Opinion analysis: Justices invalidate civil-service appointments of administrative law judges
on Jun 21, 2018 at 1:54 pm
It may be years before the implications of the Supreme Court’s opinion this morning in Lucia v. Securities and Exchange Commission are clear, but at first glance the opinion strikes a major blow at one of the centerpieces of the administrative state – the tradition of civil-service appointments of independent administrative law judges. Specifically, the court holds that the appointments of the administrative judges of the Securities and Exchange Commission violate the Constitution’s appointments clause because they were appointed by commission staff rather than the commission itself. Because the opinion contains no obvious narrowing limitations, it is entirely possible that it will extend to invalidate all existing appointments of ALJs.
The clause in question (Article 2, Section 2, Clause 2 of the Constitution) requires that all “officers” of the United States be appointed by the president, by the “courts of law,” or by the “heads of departments.” Because these ALJs (like the ALJs in most executive departments) were appointed by civil-service procedures, it is plain that their appointments are invalid if they are “officers” of the United States. The biggest problem for the defenders of those positions is the 1991 decision in Freytag v. Commissioner, in which the Supreme Court held that “special trial judges” of the tax court were officers for purposes of the appointments clause. It seemed clear at the argument that the justices faced three options: Follow Freytag and invalidate the appointments; read Freytag with narrow disingenuity and preserve the appointments; or reject the Freytag decision as out of touch with modern administrative realities.
Justice Elena Kagan’s succinct opinion for a six-member majority takes the first of those approaches. Reasoning that the judges held to be officers in Freytag “are near-carbon copies of the Commission’s ALJs,” she finds that “Freytag says everything necessary to decide this case.” The first part of Freytag’s two-part test is whether the judges “hold a continuing office established by law,” a point that all parties concede given the career full-time appointments that the ALJs hold. Thus, the only question subject to debate is whether the commission’s ALJs have sufficient discretion over sufficiently important functions to warrant the same treatment as the Freytag judges. And Kagan does not think that is a hard question, because “[b]oth sets of officials have all the authority needed to ensure fair and orderly adversarial hearings—including nearly all the tools of federal trial judges.” Summarizing the ability of the judges to take testimony, conduct trials and enforce compliance with discovery orders, she concludes that “point for point – straight from Freytag – the Commission’s ALJs have equivalent duties and powers as [the Freytag judges] in conducting adversarial inquiries.” Indeed, the most important distinction that Kagan sees between the Freytag judges and the SEC’s ALJs gives the SEC officers even more authority than the Freytag judges had; the tax court was obligated to review all opinions issued by the Freytag judges, while opinions of SEC ALJs automatically become final if the SEC decides not to review them.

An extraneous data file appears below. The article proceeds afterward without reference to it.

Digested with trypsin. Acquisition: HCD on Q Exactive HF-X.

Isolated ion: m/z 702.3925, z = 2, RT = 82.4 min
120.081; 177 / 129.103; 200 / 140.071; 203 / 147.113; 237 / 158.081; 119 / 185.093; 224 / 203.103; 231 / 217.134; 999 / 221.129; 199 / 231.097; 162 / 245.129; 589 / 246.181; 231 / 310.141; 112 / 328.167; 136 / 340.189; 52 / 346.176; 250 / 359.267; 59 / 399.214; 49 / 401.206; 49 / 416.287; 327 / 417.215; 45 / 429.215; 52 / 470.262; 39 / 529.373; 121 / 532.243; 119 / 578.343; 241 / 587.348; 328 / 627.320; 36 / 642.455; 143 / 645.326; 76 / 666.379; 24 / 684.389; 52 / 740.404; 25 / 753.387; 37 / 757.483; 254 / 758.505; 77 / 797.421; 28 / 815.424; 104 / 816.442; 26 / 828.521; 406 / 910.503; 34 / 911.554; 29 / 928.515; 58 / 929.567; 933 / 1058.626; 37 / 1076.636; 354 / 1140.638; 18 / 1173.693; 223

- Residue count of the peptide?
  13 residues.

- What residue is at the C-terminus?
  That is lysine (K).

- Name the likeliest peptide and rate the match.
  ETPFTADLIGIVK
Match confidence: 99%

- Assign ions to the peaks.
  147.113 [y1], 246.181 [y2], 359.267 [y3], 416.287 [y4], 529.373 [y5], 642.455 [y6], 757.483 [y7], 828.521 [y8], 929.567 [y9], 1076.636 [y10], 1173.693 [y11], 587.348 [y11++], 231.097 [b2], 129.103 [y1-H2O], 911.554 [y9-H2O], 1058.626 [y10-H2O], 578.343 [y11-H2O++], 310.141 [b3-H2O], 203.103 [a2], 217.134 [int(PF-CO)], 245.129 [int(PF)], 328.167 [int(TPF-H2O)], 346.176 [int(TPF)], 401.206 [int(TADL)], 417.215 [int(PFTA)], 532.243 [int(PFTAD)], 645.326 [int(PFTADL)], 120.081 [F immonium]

After disposing of the merits so easily, the only remaining question is the proper remedy. That question is complicated by the decision of the SEC, after the Supreme Court decided to review Lucia, to ratify the appointments of the judges, so that the judge who heard Lucia’s case now holds an appointment from the commission itself. The court does not address the validity of those post-hoc appointments, but does go out of its way to hold that Raymond Lucia is entitled to another hearing before a new judge; Kagan explains that a second hearing before the same judge would not provide an appropriate remedy for the constitutional violation because that judge “cannot be expected to consider the matter as though he had not adjudicated it before.”
Kagan’s opinion garners the votes of six of the nine justices. On one side, Justices Clarence Thomas and Neil Gorsuch join her opinion, but argue that in future cases the Supreme Court should apply an historical standard that would treat as officers “all federal civil officials that perform an ongoing, statutory duty—no matter how important or significant the duty.” On the other side, Justice Stephen Breyer agrees that the appointments are invalid, although he relies on a narrow argument under the Administrative Procedure Act rather than the constitutional argument. He dissents from Kagan’s remedy, though, arguing that a second hearing before a now-duly-appointed judge should be enough for Lucia. The only dissent on the merits comes from Justice Sonia Sotomayor, joined by Justice Ruth Bader Ginsburg; emphasizing the importance of independent ALJs, she argues that Freytag should be narrowed to exclude the SEC ALJs from officer status.
Kagan’s opinion offers not a word to assess or mitigate the consequences of the Supreme Court’s holding for ALJs elsewhere in the executive branch. It is plain from the briefing that the great majority of those judges are in the Social Security Administration, though a substantial number of ALJs are scattered throughout other departments. Given the relatively fact-specific nature of the assessment in Kagan’s opinion, it is entirely possible that the authority granted to some of those judges could be distinguished from the authority granted to the ALJs of the SEC. Having said that, the briefing does not suggest that there is anything particularly unusual about the role that ALJs play in the SEC. Thus, although it is fair to expect future litigation on the point, it would not be at all surprising if Lucia ended up invalidating all of the existing systems for appointments of ALJs.